NSW to invest $10m for people with cognitive impairments
The NSW government will, over the next two years, put $10 million towards assisting people with cognitive impairments to better understand their rights and communicate clearly in the criminal justice system.
The investment forms part of a new statewide service to help people with such impairments navigate the system and appreciate their rights, Attorney-General Mark Speakman and Minister for Disability Services Ray Williams said.
The pair today opened a tender for the Justice Advocacy Service, which will support victims, witnesses, suspects and defendants in police custody, they said.
“This important new service will assist people with cognitive impairments to understand their rights and communicate clearly when giving police statements and evidence in court,” Mr Speakman said.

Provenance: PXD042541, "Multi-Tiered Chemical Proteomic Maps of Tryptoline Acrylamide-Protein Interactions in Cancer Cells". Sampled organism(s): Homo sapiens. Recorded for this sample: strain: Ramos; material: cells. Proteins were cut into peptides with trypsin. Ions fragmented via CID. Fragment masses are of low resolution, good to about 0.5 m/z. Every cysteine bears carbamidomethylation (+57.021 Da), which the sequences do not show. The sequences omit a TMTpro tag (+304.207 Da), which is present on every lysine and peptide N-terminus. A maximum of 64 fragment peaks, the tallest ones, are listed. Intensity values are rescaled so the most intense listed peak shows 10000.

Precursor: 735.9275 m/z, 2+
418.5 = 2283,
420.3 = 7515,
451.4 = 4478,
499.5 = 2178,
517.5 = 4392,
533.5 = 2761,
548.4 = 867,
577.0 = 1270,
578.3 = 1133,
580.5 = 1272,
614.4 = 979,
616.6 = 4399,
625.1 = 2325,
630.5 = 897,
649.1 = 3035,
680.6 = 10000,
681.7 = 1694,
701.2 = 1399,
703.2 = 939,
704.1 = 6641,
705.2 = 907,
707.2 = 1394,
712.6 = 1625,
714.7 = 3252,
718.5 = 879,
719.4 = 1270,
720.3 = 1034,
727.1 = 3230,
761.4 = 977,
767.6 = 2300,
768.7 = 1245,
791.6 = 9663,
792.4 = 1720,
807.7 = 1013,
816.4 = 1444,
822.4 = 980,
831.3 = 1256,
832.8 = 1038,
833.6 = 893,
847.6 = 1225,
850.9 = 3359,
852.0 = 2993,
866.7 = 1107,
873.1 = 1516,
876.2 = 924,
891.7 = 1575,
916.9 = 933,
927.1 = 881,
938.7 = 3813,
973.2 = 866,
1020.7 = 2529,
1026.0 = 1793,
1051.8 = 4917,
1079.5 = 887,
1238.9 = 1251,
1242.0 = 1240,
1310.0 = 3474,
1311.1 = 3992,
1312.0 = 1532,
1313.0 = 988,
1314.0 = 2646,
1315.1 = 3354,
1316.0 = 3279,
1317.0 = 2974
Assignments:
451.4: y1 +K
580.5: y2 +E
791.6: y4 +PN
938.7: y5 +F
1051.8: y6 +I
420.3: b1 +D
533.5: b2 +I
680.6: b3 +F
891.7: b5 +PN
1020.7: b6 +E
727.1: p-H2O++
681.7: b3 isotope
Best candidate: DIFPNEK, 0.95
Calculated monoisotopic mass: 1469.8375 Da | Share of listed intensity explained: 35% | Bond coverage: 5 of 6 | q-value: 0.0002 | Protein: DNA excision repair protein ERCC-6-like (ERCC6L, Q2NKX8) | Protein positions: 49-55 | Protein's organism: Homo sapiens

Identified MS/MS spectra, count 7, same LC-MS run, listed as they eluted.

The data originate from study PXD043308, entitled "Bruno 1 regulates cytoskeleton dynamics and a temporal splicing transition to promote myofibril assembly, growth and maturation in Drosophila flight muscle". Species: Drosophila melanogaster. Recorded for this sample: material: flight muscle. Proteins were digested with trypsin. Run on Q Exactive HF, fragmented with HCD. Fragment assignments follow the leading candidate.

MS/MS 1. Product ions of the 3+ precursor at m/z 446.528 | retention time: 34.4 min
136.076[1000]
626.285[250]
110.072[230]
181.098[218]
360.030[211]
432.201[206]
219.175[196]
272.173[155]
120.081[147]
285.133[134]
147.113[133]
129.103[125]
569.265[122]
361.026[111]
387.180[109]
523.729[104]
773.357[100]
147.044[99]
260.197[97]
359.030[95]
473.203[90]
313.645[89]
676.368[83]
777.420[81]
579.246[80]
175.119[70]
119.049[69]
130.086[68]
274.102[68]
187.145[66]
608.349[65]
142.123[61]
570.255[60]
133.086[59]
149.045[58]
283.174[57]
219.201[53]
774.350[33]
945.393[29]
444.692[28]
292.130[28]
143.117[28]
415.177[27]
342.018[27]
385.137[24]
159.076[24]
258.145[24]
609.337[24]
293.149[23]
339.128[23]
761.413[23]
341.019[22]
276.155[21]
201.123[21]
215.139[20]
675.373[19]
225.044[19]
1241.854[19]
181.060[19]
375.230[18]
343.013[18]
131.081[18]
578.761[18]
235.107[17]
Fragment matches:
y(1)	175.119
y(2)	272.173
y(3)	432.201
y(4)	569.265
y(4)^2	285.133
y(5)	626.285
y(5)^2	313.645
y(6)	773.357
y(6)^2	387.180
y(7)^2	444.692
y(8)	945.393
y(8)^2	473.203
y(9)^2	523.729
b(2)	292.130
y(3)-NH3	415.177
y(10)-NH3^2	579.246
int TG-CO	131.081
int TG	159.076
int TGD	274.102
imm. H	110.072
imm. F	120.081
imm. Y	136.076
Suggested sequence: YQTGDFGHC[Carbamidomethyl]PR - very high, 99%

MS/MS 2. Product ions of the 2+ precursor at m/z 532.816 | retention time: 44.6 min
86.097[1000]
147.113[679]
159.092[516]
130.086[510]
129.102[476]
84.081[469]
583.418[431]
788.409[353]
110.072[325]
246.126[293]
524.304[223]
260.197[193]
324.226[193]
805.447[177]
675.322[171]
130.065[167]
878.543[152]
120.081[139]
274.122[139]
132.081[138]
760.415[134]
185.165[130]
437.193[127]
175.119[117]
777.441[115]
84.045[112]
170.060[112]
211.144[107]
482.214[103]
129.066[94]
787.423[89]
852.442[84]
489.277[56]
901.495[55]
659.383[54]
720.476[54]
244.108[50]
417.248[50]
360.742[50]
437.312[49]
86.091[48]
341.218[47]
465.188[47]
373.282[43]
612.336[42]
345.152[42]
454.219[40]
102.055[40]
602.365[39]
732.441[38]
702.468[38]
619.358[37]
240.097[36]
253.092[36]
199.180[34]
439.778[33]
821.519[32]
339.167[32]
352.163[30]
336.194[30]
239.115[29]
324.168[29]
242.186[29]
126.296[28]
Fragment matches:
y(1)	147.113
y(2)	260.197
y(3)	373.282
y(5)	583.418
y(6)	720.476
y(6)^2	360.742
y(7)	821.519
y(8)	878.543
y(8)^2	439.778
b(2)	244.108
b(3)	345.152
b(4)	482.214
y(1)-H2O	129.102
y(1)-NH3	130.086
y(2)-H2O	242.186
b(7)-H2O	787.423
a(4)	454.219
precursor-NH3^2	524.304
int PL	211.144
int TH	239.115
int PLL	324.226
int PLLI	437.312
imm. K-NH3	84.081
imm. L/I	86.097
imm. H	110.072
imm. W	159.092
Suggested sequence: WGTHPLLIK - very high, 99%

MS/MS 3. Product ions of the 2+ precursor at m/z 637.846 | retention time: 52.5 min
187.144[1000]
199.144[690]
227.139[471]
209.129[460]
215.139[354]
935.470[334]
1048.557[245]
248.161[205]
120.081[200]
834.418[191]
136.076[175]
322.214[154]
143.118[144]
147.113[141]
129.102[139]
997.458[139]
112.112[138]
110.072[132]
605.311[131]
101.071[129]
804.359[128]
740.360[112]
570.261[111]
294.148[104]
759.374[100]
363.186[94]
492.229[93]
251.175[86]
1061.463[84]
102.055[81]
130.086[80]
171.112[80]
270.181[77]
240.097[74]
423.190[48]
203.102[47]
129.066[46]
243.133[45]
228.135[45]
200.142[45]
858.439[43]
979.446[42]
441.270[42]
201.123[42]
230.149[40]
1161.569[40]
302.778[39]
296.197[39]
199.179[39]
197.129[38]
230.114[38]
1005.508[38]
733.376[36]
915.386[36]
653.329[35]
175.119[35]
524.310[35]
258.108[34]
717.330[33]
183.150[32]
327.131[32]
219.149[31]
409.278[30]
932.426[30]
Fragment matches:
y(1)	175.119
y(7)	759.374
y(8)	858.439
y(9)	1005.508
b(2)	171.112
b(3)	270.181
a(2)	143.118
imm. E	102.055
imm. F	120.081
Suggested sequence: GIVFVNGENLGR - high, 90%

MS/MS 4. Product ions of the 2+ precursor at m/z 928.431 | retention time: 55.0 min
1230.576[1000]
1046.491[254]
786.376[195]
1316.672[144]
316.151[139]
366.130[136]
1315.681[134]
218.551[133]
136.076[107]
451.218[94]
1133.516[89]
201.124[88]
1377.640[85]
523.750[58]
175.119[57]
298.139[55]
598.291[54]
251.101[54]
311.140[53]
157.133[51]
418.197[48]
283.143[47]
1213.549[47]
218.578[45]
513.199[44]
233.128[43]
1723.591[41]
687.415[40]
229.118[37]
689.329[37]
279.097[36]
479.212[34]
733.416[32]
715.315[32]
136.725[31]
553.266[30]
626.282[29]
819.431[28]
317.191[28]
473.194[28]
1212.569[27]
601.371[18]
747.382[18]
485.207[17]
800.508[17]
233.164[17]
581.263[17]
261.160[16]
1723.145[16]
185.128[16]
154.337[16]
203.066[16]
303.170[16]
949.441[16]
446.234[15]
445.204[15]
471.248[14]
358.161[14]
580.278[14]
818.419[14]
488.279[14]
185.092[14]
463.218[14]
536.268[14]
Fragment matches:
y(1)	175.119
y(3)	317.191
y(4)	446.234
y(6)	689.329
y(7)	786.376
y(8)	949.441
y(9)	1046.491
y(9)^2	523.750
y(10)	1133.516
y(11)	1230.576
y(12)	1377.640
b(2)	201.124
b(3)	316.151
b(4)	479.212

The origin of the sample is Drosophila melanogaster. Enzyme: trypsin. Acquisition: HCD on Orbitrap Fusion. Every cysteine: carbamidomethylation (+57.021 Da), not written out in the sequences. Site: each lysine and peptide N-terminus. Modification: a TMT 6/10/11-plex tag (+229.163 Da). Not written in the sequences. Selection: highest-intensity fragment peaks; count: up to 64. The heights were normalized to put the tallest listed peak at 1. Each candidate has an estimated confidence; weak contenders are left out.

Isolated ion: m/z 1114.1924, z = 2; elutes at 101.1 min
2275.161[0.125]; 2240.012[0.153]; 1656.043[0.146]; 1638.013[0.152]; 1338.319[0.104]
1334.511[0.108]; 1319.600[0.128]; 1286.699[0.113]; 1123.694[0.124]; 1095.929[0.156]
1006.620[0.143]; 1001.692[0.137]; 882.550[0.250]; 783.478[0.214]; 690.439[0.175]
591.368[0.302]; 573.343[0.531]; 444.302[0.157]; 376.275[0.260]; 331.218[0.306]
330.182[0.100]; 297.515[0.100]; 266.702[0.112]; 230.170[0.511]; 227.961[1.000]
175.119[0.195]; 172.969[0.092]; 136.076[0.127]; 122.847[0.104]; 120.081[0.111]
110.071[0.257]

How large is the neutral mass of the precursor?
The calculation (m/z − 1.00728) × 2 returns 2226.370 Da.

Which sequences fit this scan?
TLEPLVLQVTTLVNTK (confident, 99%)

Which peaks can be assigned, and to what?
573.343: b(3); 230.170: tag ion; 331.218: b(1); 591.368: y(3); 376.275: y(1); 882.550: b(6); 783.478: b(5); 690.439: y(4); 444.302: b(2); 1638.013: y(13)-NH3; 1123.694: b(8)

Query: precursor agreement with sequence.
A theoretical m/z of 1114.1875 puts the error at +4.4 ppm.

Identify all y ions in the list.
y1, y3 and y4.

Mr Williams said assistance will be available in metropolitan, regional, rural and remote areas, reaching a broader range of people in need.
“Previous services of this kind were for people with an intellectual disability, but the Justice Advocacy Service will also will support people with acquired brain injury, dementia, autism spectrum disorder and other forms of cognitive impairment,” he noted.
“Support for these groups is vital because people with cognitive impairment are overrepresented in the criminal justice system and are particularly vulnerable.”
The Justice Advocacy Service will be made available to victims from the time a crime occurs until the end of the legal process, Mr Speakman added.
“Support workers will explain to victims and witnesses how they can report a crime and be at their side when they attend a police station,” he said.
“The Justice Advocacy Service will also talk to defendants about bail conditions and Apprehended Domestic Violence Orders so they understand what’s required of them, which will help reduce the risk of unintentional breaches.”